Stuart Hogg: Scotland full-back says sports psychology 'made me a better player'

Stuart Hogg, Ryan Wilson and John Barclay look frustrated during Scotland's Six Nations defeat by Wales
Scotland slumped 34-7 to Wales in their opening Six Nations match despite starting as favourites

Scotland full-back Stuart Hogg says he is a firm believer in sports psychology and believes it has made him a "better player and a better person".

Glasgow attack coach Jason O'Halloran says the mental side in Scotland is "not done particularly well" and "where New Zealand was at 20 years ago".

Hogg accepts "some players don't believe in it" but hopes "in the near future we can get everyone into it".

"It is something I have been enjoying for the past few years," he said.

"I ended up working with a guy called Steve Black [renowned for his relationship with England World cup winner Jonny Wilkinson], who is hugely into learning from your mistakes - like when I tried to leave the club a few years ago.

"I have been a big believer in it... little things like goal-setting before a game, learning from other sports as well. There are loads of different bits and pieces. I have not even scratched the surface with this yet. I am excited to see what I can learn.

"It is mainly setting myself different challenges, long-term and short-term. It works for me. Some boys don't believe in it, some do. It is purely down to the individual. I believe it helps me as a player, so I am going to stick to doing it."

O'Halloran worked as an assistant coach to Vern Cotter with Scotland before moving into a similar role at Glasgow under Dave Rennie when Gregor Townsend succeeded Cotter in the national role.

The Kiwi, 46, said it was a "real eye-opener" to witness "how far behind New Zealand we [in Scotland] are and how that affects players as individuals, particularly how they accept feedback".

Glasgow assistant coach Jason O'Halloran
Jason O'Halloran says Glasgow are "looking at two or three people" to help the players with psychology

"Sometimes, Scottish boys see any sort of constructive feedback as you having a go at them," added O'Halloran, who said Glasgow are trying to source their own sports psychology provision.

"That is a big issue and dictates the way you coach and the way you give feedback or constructive criticism.

"That continues to be a balance for us as Kiwi coaches in Scotland."

Former Scotland centre Scott Hastings believes the national team has a core of players "that can embed a winning mentality" and does not believe "they are so far behind" New Zealand.

"We are seeing a bit of a sea-change in Scottish rugby," he told BBC Scotland. "Gregor Townsend has brought a confidence back into the team; it just takes time to develop a culture.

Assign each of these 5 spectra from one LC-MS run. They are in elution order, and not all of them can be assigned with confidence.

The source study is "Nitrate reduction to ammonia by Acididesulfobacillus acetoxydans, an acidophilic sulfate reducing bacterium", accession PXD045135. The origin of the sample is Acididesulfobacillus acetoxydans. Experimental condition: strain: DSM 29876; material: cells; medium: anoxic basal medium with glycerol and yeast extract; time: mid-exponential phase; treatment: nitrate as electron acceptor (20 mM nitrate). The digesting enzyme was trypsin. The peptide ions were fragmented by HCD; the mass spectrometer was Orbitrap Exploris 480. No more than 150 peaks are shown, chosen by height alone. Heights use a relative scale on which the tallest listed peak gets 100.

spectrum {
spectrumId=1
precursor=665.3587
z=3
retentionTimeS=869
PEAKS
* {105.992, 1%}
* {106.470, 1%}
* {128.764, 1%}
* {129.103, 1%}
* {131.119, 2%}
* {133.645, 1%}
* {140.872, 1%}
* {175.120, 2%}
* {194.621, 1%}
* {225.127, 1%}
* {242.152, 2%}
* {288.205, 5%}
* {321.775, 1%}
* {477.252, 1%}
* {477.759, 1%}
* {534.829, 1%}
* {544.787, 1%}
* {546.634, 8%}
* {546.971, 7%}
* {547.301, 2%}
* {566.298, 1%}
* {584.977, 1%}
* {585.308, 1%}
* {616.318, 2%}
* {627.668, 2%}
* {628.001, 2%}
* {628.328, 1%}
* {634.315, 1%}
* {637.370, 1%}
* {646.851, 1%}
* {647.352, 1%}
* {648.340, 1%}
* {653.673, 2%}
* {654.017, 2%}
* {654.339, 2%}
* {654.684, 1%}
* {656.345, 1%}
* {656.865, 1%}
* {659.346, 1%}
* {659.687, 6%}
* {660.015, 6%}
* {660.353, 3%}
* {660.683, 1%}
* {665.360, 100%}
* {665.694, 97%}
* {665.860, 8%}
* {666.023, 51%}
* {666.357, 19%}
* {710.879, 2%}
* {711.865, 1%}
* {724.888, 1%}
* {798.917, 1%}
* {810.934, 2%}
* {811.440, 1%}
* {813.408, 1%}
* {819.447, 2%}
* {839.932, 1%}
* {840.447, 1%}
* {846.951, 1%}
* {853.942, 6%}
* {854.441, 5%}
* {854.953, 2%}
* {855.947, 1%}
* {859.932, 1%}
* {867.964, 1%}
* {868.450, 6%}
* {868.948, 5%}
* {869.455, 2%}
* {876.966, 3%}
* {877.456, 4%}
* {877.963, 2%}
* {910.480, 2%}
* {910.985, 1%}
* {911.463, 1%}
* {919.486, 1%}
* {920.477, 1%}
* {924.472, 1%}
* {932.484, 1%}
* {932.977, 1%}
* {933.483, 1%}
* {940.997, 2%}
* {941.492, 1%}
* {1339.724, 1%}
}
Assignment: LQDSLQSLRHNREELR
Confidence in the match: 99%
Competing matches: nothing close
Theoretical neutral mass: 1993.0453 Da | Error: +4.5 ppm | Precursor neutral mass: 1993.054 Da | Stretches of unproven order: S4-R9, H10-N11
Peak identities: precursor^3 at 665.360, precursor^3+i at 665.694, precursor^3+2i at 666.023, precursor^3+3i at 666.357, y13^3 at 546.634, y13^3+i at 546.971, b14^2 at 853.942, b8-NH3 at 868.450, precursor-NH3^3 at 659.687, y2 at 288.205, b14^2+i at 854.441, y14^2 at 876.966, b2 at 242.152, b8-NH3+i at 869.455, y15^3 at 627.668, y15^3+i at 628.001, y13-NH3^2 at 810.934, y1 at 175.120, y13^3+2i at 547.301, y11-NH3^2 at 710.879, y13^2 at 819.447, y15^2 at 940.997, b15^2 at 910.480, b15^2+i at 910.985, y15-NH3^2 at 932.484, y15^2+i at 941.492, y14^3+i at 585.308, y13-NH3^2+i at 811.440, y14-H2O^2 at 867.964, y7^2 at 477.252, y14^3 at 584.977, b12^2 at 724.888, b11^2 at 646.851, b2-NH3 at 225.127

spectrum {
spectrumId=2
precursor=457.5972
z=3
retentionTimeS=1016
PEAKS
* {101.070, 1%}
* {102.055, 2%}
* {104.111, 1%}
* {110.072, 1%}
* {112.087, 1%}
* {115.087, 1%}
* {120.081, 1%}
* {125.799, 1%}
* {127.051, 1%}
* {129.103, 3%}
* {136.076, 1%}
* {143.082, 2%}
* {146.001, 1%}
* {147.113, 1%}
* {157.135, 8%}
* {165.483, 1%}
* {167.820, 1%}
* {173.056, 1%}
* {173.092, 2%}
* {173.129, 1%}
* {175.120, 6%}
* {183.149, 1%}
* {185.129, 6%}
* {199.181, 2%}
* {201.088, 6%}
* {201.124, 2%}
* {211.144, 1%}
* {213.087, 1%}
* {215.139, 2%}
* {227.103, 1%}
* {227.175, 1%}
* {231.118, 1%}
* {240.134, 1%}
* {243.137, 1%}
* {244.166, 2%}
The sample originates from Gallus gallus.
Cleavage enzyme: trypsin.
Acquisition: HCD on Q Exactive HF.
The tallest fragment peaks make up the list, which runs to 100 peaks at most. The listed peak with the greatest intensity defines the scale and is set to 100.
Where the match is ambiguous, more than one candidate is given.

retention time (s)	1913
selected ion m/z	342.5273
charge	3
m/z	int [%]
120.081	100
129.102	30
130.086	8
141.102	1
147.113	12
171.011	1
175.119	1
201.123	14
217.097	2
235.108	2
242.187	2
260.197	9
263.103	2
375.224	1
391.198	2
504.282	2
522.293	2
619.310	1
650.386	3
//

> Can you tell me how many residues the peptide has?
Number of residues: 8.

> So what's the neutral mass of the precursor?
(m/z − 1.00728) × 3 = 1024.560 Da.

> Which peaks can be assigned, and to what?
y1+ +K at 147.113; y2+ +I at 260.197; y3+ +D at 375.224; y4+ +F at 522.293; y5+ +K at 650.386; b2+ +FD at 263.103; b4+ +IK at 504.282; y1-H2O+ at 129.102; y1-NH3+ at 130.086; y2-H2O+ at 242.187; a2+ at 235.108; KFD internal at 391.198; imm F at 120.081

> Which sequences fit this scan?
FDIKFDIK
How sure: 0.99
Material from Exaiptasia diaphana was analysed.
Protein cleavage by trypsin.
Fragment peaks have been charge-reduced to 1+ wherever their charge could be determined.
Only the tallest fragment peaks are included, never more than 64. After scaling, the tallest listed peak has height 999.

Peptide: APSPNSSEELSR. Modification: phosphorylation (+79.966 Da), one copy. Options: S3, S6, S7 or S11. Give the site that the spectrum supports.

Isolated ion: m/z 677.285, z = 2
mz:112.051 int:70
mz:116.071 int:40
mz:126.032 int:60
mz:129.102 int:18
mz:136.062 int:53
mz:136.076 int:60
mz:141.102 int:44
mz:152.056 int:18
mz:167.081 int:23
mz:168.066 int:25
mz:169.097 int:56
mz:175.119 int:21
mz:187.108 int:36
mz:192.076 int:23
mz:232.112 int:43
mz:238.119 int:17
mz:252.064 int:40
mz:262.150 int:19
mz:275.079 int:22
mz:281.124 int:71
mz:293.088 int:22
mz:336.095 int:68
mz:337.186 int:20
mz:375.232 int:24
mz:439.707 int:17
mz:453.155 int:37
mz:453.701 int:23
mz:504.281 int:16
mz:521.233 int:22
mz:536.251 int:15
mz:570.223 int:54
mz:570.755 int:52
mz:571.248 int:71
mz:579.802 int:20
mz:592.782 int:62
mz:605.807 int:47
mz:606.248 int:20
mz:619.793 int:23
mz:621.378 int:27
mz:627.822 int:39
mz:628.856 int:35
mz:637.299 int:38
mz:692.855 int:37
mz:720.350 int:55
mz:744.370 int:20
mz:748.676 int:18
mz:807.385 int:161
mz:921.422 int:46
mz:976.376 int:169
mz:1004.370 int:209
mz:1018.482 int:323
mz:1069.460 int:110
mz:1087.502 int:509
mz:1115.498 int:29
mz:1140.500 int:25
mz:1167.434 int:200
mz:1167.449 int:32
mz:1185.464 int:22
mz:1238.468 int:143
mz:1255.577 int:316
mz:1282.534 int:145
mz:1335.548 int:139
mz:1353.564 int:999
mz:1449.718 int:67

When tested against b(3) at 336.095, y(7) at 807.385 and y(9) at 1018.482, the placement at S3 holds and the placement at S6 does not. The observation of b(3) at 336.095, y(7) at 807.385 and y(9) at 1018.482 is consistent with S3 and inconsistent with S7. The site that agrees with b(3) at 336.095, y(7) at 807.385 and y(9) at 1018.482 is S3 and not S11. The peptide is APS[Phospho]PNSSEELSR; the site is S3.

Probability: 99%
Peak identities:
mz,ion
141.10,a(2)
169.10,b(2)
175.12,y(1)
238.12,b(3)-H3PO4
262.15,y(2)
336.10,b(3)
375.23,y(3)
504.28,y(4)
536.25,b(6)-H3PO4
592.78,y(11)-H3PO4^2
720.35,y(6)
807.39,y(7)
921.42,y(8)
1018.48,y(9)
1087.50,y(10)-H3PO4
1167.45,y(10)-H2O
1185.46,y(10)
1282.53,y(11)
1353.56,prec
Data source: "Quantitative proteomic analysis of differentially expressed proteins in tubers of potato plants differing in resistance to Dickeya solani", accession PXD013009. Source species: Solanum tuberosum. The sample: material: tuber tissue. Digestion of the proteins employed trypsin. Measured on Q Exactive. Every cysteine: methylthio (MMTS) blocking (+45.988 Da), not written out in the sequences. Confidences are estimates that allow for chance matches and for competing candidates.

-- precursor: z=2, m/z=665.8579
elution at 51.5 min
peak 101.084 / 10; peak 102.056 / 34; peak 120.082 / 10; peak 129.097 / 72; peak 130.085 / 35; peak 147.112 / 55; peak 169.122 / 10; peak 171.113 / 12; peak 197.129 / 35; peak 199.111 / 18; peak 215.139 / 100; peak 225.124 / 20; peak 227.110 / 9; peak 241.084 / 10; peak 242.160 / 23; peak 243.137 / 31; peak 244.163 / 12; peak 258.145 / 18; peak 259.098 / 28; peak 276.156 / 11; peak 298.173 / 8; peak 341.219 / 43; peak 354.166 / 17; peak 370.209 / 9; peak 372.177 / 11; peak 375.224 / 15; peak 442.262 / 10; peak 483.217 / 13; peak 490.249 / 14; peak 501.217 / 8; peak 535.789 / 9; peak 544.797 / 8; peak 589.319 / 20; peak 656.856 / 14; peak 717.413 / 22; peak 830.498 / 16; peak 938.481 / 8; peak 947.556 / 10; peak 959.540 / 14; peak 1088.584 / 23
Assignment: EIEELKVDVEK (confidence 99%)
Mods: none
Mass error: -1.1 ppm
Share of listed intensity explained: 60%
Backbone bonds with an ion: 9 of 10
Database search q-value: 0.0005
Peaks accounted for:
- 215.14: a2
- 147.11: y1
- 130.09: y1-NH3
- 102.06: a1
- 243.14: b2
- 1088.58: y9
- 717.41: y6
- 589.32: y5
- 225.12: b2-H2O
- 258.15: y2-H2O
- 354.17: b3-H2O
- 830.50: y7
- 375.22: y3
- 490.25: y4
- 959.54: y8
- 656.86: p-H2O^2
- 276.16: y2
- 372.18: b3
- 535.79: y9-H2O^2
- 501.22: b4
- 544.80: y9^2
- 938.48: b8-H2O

"You've got to appreciate that Jason O'Halloran comes from a culture where rugby is the number one sport and everybody desires to become an All Black. That focuses the mind and also increases the competition.

"We had access to sports psychologists when I was playing but it was more an attitude of mind. The players got together and instilled a belief and a confidence.

"It was the senior players at the time when I first came into the Scotland team [in 1986] who led that. The 1990 Grand Slam was based on the 1984 team [who also won a Grand Slam]."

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Hastings, who won 65 caps for Scotland and two for the British and Irish Lions, believes while the culture within Scottish rugby is changing, a lack of consistency - particularly away from home - suggests improvement is still needed.

"In a professional environment it can be very serious at times," he noted. "I still use a lot of techniques every day that I learnt in rugby, from visualisation, to breathing, to planning and strategy.

"In New Zealand, there is an embedded culture that has grown over the last 20 or 30 years into the behemoth which is the All Blacks. Everything feeds off that All Blacks syndrome.

"Everybody who supports Scottish rugby has seen a change and that is bred from the national team. There was a desire and a joy at being at Murrayfield this season, especially when the two victories over France and England were achieved.

"On the other hand it is all about consistency and you think back to the opening game of the Six Nations against Wales in Cardiff and you realise it is a thin line between success and failure."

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